BHR is intended for a crossover audience of academics who are interested in business practice, industry practitioners who are interested in research insights and the application of theory, and members of the general public who are interested in such topics.
BHR publishes essays, memoirs, opinion pieces, and news briefs.
Potential authors can benchmark against a variety of publications including academic management reviews (such as Harvard Business Review or Sloan Management Review), popular business magazines (such as Forbes or Fortune), magazines of current events and opinion (such as Atlantic or New Yorker), or magazines of history and culture (such as American Heritage or Smithsonian).
No formal citations, references, or bibliographies are required or allowed. There are no endnotes, footnotes, or inline citations. Authors may embed a limited number of references within the text in manner similar to journalism (such as "The topic of brand heritage has been explored by Bradford Hudson at Boston College, who suggests..."). Essays based on research may include a brief summary of methods and sources within a separate textbox entitled ‘About the Research’ (maximum length 200 words).
All submissions are subject to editorial review and approval. BHR is not peer-reviewed.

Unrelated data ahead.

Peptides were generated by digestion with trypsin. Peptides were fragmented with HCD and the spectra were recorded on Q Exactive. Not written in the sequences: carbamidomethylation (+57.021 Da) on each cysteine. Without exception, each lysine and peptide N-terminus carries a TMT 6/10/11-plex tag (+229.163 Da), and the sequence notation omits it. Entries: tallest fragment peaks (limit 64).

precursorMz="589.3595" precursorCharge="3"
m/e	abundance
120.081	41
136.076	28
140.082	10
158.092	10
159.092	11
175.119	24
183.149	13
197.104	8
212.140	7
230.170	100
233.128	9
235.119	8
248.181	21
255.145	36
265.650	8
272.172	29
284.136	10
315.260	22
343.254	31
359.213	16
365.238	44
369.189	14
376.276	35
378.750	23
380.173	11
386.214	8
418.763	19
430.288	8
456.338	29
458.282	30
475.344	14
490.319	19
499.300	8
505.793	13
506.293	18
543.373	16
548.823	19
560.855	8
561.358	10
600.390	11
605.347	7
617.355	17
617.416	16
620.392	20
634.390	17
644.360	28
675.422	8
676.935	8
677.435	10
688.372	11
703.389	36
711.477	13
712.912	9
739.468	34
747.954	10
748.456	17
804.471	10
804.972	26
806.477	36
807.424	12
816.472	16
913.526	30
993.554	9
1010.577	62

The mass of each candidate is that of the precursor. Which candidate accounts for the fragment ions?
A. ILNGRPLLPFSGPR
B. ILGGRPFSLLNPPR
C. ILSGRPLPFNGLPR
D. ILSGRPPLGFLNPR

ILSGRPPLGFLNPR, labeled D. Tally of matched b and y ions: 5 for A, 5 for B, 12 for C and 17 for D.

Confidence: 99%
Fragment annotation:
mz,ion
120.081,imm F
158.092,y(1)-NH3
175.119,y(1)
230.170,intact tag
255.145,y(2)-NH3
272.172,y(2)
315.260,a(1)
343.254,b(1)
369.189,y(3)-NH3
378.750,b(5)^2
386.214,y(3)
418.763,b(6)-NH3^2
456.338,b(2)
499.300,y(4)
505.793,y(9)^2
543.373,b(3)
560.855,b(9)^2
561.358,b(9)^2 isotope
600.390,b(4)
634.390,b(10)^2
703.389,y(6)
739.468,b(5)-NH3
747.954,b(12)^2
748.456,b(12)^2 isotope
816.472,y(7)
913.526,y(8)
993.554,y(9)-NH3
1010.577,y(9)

Business practitioners and journalists are welcome to submit.
The recommended length is 1,500 words and the length limit is 3,000 words.
Submissions to Brand Heritage Review have legitimacy and value under the latest accreditation standards of the Association to Advance Collegiate Schools of Business (AACSB). Although BHR is not peer reviewed, it does support “academic and professional engagement” as specified in Eligibility Procedures and Accreditation Standards for Business Accreditation (revised 1 July 2018). Articles and other contributions may qualify under a variety of “impact metric” categories (Appendix 1). Authors should consult their home institutions for guidance or assurances regarding such qualification.
Brand Heritage Review has been recognized by the Library of Congress and assigned the International Standard Serial Number (ISSN) 2641-7553. It is currently listed in WorldCat, the leading online catalog for librarians. When eligible based on an established record of publication, the editors intend to pursue content distribution in digital databases (such as ProQuest and JSTOR). BHR is not peer reviewed and therefore is not eligible for inclusion in the Web of Science from Clarivate Analytics (formerly Thomson).
Scholars who would like to understand the prior literature on topics related to brand heritage are directed to the following representative articles and their references (listed in sequence of publication):
Urde, M., Greyser, S.A. and Balmer, J.M.T. (2007) “Corporate Brands with a Heritage.” Journal of Brand Management, Volume 15, Number 1, pages 4-19. This is the foundational article in the field of brand heritage.
Hudson, B.T. (2011) “Brand Heritage and the Renaissance of Cunard.” European Journal of Marketing, Volume 45, Issue 9/10, pages 1538-56. This article provides a detailed case study of brand heritage in practice, and also explains the conceptual linkages between marketing and history.